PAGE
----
The Inspiration of Scripture in Personal Genealogy

Larry Pearce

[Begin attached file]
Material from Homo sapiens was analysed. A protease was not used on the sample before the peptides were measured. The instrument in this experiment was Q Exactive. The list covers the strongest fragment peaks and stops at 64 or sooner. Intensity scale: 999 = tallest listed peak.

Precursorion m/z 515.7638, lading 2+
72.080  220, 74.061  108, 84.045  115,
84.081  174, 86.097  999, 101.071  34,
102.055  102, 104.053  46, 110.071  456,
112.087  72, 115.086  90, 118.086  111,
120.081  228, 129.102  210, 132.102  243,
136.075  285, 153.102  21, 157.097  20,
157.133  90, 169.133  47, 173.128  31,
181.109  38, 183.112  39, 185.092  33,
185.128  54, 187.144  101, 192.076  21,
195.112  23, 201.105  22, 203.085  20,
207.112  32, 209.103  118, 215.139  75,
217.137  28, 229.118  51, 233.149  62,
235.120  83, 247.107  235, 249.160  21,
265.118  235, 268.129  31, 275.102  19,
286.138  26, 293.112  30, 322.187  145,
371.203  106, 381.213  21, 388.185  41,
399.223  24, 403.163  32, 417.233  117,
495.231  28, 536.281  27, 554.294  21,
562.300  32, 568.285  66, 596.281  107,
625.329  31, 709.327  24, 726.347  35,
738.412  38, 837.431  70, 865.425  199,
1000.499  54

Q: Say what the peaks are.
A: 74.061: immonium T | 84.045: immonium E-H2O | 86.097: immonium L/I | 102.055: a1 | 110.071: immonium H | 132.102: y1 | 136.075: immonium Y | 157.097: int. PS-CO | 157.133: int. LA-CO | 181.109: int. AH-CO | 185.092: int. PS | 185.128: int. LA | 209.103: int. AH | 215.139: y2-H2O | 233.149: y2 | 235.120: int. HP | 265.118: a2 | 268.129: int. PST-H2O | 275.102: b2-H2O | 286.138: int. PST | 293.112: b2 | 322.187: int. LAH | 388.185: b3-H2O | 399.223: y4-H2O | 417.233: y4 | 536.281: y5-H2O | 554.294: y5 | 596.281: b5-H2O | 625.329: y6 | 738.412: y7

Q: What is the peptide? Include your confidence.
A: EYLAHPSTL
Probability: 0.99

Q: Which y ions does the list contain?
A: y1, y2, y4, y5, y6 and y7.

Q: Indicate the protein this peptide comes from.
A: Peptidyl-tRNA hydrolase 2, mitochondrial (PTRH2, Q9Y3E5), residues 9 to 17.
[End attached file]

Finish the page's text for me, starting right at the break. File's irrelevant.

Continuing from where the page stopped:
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So often we Christians and Jews take for granted what the Bible and Torah teach concerning the family histories of their characters. I don’t know that I’ve ever heard a sermon based on just lists of ancestors or descendants. I’m certain that I’ve never attended a Bible Study or Sunday School Class devoted to the subject of scriptural genealogy. In beginning my research on this subject, I Googled “Genealogy and Scripture” and was lead to a list of 100 passages from the English Standard Version (ESV). For the purpose of this brief article, I eliminated much of the duplication and overlap included in the original list in the interest of simplicity. I’ll explain as I go along, but my general thesis is that Scripture can be an inspiration for doing personal family genealogy. The idea is that references to individuals and families can be found from the first chapter of Genesis to the last words of Revelation. The very word “Inspiration” alludes to the Holy Spirit, part of the Christian Trinity. In keeping with the Hebrew word “Ruach,” or “breath of life,” found over 400 times in the Old Testament alone, our ancestors in the Faith believed the Spirit of God “hovered over the waters” to make a place for the dry land and then, having created man literally from the dirt, “breathed into” the nostrils of Adam and Eve. They, in keeping with the two-directionalism of the concept, could therefore  “breathe out” what God had said and done through the Holy Scriptures and His people. Before I wrote this particular piece, I expressed over the years what I believed to have been my own religious experiences through various  articles inspired by Ruach. Some of these stories stretch back as far as the ancestors of my Great-great Pearces and Austens, the first having been followers of St. Peter and the second were adherents to the teachings of St. Augustine. Look below for links to these and other writings. I’ve also listed ideas for forthcoming articles such as my Pearce family’s non-conformist connections to English evangelists John and Charles Wesley.